Keeping us connected
My mother had dementia. In my book Where Memories Go: Why Dementia Changes Everything I describe how the songs she had gaily sung throughout her life began to play an ever bigger part in how we looked after her.
The songs she knew, and that her children also knew through lifelong immersion – everything from the Inkspots to the Sound of Music, the Hallelujah Chorus to the ‘Northern Lights of Old Aberdeen’ – gradually became not just an excuse for a party but a conscious device to keep us connected to her and her to herself.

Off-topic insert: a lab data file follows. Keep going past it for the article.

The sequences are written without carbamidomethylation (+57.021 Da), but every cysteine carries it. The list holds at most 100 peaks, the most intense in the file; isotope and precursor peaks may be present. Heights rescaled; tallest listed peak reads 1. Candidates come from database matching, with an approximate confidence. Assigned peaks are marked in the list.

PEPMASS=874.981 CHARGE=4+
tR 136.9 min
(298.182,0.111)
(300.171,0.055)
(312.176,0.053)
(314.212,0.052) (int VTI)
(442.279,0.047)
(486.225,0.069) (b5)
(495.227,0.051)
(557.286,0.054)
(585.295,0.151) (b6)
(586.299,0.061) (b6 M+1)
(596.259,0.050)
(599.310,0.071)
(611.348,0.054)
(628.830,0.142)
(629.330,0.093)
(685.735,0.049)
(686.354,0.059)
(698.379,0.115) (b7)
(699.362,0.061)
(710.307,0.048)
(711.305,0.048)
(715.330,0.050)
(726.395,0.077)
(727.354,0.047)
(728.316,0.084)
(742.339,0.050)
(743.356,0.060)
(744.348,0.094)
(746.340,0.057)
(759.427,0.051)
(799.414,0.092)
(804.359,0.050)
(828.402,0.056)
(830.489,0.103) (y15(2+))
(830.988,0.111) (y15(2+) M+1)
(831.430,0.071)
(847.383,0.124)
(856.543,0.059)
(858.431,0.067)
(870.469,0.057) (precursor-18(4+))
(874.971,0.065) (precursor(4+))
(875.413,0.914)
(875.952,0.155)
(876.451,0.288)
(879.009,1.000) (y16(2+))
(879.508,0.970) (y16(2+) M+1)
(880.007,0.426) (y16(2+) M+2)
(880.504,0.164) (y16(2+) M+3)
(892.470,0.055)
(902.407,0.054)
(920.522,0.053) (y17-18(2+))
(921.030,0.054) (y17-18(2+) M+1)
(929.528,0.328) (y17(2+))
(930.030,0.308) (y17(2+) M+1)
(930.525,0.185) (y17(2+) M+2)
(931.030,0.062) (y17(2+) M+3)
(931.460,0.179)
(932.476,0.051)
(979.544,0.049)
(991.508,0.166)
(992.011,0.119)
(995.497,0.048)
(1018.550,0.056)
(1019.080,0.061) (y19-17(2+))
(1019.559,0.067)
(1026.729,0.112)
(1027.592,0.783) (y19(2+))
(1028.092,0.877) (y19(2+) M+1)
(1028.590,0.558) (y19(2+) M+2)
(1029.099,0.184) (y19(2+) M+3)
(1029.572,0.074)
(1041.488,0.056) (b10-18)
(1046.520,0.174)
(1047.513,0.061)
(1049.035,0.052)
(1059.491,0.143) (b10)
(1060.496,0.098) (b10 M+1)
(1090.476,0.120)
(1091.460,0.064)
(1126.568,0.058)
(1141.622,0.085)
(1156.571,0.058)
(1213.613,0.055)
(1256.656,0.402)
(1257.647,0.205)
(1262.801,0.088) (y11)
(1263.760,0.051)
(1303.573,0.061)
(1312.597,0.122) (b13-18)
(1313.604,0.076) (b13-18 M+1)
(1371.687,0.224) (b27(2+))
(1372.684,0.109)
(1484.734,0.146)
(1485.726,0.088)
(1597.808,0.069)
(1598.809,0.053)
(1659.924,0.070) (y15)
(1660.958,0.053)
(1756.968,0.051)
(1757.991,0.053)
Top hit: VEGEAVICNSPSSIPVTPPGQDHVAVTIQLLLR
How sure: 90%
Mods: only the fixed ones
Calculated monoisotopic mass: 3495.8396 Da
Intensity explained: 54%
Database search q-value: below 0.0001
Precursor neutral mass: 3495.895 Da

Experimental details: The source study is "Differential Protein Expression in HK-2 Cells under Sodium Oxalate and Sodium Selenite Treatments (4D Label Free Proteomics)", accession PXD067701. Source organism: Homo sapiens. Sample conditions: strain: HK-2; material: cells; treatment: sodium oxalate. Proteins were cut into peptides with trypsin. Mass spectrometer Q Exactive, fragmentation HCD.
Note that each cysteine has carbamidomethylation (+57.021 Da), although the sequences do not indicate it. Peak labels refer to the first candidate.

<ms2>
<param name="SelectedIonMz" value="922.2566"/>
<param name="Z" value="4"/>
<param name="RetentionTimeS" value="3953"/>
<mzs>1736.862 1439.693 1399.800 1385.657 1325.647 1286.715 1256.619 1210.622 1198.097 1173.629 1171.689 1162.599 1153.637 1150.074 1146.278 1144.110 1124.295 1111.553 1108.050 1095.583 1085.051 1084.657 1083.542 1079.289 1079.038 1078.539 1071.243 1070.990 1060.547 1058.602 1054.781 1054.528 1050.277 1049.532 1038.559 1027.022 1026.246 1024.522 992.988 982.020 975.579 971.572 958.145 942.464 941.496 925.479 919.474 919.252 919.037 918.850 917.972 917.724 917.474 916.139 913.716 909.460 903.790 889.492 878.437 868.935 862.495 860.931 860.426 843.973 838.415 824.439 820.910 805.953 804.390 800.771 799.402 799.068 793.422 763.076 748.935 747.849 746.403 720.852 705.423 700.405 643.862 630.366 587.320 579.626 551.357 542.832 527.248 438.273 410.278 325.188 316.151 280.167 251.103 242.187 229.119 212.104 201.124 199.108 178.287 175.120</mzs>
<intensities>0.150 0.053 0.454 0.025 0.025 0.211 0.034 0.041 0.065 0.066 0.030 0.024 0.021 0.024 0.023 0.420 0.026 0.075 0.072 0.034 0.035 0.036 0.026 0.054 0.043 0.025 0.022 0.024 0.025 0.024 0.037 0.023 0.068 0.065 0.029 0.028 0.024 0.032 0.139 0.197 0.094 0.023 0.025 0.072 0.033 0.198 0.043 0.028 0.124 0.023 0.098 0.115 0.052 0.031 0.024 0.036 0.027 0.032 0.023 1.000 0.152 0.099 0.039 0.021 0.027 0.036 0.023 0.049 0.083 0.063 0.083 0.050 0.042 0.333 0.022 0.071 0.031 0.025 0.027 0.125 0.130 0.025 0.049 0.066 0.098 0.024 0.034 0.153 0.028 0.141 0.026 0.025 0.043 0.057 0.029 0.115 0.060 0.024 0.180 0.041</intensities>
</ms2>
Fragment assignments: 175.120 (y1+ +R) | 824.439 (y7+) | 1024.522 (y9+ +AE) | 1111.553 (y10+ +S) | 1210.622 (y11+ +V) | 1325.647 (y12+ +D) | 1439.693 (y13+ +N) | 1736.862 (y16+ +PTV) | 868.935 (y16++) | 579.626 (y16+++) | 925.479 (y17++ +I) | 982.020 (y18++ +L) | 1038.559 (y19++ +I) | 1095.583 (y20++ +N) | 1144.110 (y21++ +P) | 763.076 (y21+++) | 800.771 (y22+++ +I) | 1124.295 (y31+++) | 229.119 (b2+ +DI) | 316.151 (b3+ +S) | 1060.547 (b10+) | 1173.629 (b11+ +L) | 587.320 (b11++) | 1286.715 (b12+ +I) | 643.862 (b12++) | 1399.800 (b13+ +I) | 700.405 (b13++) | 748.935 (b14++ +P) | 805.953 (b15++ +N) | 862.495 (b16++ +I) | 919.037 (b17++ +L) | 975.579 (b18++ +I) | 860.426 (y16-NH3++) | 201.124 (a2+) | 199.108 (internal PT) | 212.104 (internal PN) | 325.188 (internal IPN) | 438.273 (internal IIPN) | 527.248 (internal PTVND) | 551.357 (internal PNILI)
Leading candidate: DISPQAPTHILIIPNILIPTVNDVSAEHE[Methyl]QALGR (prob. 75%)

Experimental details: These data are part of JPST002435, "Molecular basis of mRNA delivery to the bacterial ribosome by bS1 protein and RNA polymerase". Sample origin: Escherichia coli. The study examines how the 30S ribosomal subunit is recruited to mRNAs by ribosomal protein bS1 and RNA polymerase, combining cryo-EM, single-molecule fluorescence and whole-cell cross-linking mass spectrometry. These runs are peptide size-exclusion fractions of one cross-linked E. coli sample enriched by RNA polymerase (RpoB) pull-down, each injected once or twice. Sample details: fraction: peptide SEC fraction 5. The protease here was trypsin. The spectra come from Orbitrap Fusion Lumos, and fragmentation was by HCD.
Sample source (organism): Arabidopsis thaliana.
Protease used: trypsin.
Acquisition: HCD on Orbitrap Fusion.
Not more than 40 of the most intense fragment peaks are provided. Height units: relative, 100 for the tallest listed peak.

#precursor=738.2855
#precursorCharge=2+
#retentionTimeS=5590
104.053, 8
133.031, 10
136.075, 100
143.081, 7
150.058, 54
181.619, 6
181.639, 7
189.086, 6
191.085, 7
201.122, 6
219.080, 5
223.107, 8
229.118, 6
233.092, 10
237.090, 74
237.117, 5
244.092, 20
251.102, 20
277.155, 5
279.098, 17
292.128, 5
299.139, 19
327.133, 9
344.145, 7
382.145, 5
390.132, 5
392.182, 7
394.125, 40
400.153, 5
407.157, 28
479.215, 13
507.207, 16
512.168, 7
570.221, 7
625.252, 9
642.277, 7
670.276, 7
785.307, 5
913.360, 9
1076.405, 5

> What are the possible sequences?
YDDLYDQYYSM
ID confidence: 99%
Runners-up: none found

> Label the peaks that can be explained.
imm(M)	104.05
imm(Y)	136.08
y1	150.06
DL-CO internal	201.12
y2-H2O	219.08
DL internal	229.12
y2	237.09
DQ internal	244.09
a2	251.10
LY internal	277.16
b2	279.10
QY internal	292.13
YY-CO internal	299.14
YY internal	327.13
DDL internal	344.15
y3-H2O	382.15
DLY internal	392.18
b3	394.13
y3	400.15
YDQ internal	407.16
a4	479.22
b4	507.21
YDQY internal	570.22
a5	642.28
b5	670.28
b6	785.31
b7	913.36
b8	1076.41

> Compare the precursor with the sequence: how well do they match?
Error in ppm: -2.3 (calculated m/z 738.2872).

Harmonies filled the room
When she was frightened in the bath, she could be calmed with ‘It’s a Lovely Day Tomorrow’. When she was downhearted and depressed, nothing produced a smile like ‘Ye cannae shove your granny off a bus’. Some of the trickiest toileting moments could be eased by a…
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